Image (c) wunderground.org

Where is the coral triangle?

After some research I scored a wonderful description of where the world’s most ecologically diverse  marine ecosystem lies. Spanning over six countries this 6 million kilometers squared coral triangle is significant because it is home to six of the seven species of sea turtles. This infographic, produced by World Wildlife Fund, gives a rundown of the protection status of each the sea turtle species as well as a wealth of other great information. For instance, did you know …

… 3000 leatherback sea turtles nested along the coast of Terengganu, Malaysia in 1960? In 2000, according to data from Dr. Chen Eng Heng with the Department of Fisheries in Malaysia, there were none.

… 90% of sea turtle hatchlings never make it to their first birthday.

Take a closer look at the infographic to learn more. Lastly, don’t forget May 23rd is International Turtle Day!

Test your knowledge: Coral reefs

Fishing in the Maldives

Image via Wikipedia

Every once in a while it is fun to test your knowledge and see if you are as smart as you think you are in a certain subject. Today it is time see how well you know coral reefs. Have fun with these ten questions …

  1. It has been found that some coral reefs have been growing since a) 10 million years old b) 50 million years ago c) 1 million years ago.
  2. Single coral organisms, called polyps, can live on their own. true or false?
  3. Coral reefs are typically found in which zone of the ocean? a) the twilight zone b) the sunlight zone c) mid-day zone
  4. Coral reefs are simply coral colonies that have joined together. true or false?
  5. Corals are a) insectivores b) carnivores 3) herbivores.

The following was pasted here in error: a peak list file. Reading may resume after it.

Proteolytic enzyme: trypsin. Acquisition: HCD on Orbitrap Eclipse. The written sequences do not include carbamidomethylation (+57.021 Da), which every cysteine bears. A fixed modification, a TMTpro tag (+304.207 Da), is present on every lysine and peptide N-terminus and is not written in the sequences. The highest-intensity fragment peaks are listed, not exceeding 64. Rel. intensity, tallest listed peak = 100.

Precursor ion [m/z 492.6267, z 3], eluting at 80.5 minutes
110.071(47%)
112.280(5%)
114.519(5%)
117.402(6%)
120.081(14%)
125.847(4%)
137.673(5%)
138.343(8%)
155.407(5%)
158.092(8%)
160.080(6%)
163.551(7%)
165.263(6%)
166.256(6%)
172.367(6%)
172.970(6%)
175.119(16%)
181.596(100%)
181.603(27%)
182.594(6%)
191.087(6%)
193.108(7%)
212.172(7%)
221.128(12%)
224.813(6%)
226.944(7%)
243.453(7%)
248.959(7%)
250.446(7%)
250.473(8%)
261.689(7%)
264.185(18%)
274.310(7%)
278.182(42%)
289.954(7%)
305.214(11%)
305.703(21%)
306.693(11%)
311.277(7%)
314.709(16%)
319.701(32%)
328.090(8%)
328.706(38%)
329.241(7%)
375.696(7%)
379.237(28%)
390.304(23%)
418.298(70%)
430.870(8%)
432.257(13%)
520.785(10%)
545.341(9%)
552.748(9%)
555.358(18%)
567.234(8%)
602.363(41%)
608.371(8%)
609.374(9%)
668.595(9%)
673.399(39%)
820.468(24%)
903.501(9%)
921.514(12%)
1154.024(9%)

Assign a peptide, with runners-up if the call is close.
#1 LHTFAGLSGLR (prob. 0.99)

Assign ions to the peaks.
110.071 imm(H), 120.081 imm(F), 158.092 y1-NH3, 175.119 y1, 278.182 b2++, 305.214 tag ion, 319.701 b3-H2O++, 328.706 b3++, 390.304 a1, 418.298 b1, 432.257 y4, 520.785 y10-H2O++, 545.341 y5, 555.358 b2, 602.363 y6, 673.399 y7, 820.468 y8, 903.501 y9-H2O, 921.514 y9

6. Corals are a) endangered b) threatened 3) extinct.
  7. What is credited to the diverse colors of coral reefs?
  8. Coral reefs support over a) 10% b) 25% c) 50% of life in the oceans.
  9. Corals are closely related to a) horseshoe crabs and spiders b) sea anemones and jellies c) crabs and shrimp.
  10. Corals will die immediately if they do not feed off the byproducts of photosynthesis of the algae they host. true or false?

Find your answers here.

How does coral bleaching result?

Coral bleaching is due to the fact that the algae part of the coral reef ecosystem can no longer photosynthesize properly – therfore, losing the “reef” structure and the corals remain white – since the zooxannthellea are not around (that’s the algae – and responsible for the color of the coral). This occurs due to a lack of sunlight – mostly from a build up of substances (usually, man made – on the surface of the ocean).

What gives a beach its unique features?

cfiles45766

Tides. Winds. Waves. You might think of those right away when you ask yourself “Why are beaches so different from one another?” The story of how and why beaches are unique is more than what we witness while lying in a beach chair watching the tide go out hour by hour. The personality of a beach actually started long before … depending on what type of activity occurs near it.